Set in Argos, many years after the death of Agamemnon, the play opens with the return of Orestes, accompanied by his friend Pylades. Orestes and his sister Electra are now young adults, but they have been deprived of their rightful inheritance. Orestes has been living in exile, and Electra has been made into a servant in her own house. Orestes, disguised, pays respects at the tomb of his father. While he is there, a group of women, led by Electra, comes to the grave with shows of mourning. Orestes hides himself so that he can learn the intent of the women. The women pour libations in homage to the dead, but Electra is stunned to find a lock of hair on the tomb. The lock of hair is a traditional offering to the dead, and this lock is special: it has color and texture unique to the children of Agememnon, and so it must have come from the head of Orestes. Orestes reveals himself, and proclaims that he has returned to avenge his father and reclaim the throne; Apollo himself has commanded that Orestes kill the usurpers. Orestes and Electra try to invoke the spirit of Agamemnon, working themselves into a frenzy so that Orestes will be able to go through with the act of matricide.

Orestes asks the Chorus why they have come to make offerings at Agamemnon's tomb. The slave women tell him that Clytaemestra sent them; she has had terrible nightmares about being bitten by a serpent that she was breastfeeding. The soothsayers have interpreted her dreams as meaning that the dead are angry, and Clytaemestra sent Electra and the slave women to pour offerings at Agamemnon's tomb in an attempt to appease his ghost.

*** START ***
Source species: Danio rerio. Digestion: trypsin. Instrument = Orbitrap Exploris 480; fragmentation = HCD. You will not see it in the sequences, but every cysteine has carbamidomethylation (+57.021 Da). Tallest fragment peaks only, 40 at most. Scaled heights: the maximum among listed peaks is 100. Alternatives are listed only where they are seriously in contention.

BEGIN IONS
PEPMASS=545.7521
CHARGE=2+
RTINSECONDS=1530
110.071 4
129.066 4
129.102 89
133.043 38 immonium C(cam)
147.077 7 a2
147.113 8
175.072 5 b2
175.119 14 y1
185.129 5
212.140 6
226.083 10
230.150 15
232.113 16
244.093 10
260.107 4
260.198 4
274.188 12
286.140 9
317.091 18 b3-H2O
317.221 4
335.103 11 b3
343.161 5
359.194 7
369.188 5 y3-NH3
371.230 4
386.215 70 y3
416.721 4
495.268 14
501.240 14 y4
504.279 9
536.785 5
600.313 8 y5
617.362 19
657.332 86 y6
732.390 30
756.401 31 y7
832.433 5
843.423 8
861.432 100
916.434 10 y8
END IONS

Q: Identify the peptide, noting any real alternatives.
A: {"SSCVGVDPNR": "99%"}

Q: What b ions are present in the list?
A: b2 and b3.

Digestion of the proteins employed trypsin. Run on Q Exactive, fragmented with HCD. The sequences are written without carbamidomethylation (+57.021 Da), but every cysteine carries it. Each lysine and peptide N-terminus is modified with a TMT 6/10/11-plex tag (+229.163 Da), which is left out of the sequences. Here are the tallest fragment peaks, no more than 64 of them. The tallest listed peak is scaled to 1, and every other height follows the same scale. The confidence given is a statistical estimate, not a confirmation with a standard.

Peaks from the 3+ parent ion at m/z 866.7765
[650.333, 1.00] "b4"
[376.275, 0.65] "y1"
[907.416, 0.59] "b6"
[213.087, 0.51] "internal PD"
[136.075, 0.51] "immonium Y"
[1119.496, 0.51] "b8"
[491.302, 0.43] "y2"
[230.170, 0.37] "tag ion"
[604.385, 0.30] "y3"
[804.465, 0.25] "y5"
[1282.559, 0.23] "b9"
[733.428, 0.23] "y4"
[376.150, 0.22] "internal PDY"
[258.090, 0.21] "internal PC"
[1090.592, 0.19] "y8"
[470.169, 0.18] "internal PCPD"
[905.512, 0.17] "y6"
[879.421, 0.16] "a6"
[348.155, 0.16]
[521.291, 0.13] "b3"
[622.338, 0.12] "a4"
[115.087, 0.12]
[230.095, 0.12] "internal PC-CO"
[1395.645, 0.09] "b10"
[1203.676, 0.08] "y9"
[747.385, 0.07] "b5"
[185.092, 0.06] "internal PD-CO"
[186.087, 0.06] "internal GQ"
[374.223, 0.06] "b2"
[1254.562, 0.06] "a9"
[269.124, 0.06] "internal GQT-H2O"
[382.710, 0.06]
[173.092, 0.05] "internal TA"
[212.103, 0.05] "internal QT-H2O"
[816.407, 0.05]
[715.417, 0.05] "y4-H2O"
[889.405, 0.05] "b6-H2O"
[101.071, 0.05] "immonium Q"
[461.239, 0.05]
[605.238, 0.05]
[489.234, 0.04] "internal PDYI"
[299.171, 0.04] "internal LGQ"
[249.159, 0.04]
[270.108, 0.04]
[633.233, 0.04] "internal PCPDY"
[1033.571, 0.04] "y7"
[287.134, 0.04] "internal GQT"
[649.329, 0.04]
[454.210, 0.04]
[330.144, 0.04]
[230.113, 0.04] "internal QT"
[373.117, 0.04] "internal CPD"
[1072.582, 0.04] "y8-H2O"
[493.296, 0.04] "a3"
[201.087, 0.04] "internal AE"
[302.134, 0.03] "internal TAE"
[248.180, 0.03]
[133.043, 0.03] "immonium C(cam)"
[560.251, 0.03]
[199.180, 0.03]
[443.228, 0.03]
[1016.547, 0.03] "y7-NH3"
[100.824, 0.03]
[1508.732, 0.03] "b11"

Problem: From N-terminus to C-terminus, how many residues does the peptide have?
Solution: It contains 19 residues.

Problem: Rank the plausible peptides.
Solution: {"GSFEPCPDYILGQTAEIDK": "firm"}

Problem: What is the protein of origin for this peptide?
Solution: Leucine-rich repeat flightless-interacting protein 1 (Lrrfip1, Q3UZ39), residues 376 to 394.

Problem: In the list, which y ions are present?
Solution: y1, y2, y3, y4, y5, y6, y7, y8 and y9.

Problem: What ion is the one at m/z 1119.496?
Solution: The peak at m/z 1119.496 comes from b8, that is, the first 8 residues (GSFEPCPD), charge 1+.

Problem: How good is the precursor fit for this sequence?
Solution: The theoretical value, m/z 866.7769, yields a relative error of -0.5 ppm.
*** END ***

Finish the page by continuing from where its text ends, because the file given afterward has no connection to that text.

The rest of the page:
Orestes makes a plan: he and Pylades, disguised, will gain entry into the palace. Electra will keep watch, and the Chorus of slave women will keep quiet but help if they can. The two men will wait for an opportune moment to slay Clytaemestra and Aegisthus.

There is a scene change from the tomb of Agamemnon to just outside the palace of Clytaemestra. Orestes and Pylades approach the doors to the palace and pretend to be foreign travelers bringing terrible news: Orestes is dead. Clytaemestra welcomes them; she then sends for Aegisthus so that he can hear the important news. Cilissa, Orestes' old nurse, goes to fetch him. She weeps as she goes, saddened because Orestes was like a son to her. The Chorus hints that Orestes may still be alive, and they urge Cilissa to tell Aegisthus to come alone, without his bodyguards. Cilissa does not entirely understand the Chorus' cryptic instructions, but she does as they ask. Aegisthus returns unguarded. He goes into the palace, and moments later one of his followers emerges and announces that Aegisthus has been killed. The follower finds and warns Clytaemestra. Before she can take measures to protect herself, Orestes and Pylades come out of the palace and seize her. Orestes has a moment of indecision, but Pylades convinces him that he must go through with the act. Clytaemestra tries unsuccessfully to get him to spare her life, finally warning him that if he kills her he will be cursed. Orestes is not swayed, and he and Pylades drag the queen inside the palace.

The palace doors open, revealing Orestes with the bodies of his mother and Aegisthus. He proclaims that justice has been served, and justifies his actions. He announces his intent to go to the shrine of Apollo and await further instructions. Suddenly, the Furies appear. They are visible to Orestes only. Fearsome goddesses with snakes for hair, they have come to make Orestes pay for murdering his mother. Orestes flees, pursued by the monsters, and the Chorus wonders if the Curse on the House of Atreus will ever be purged.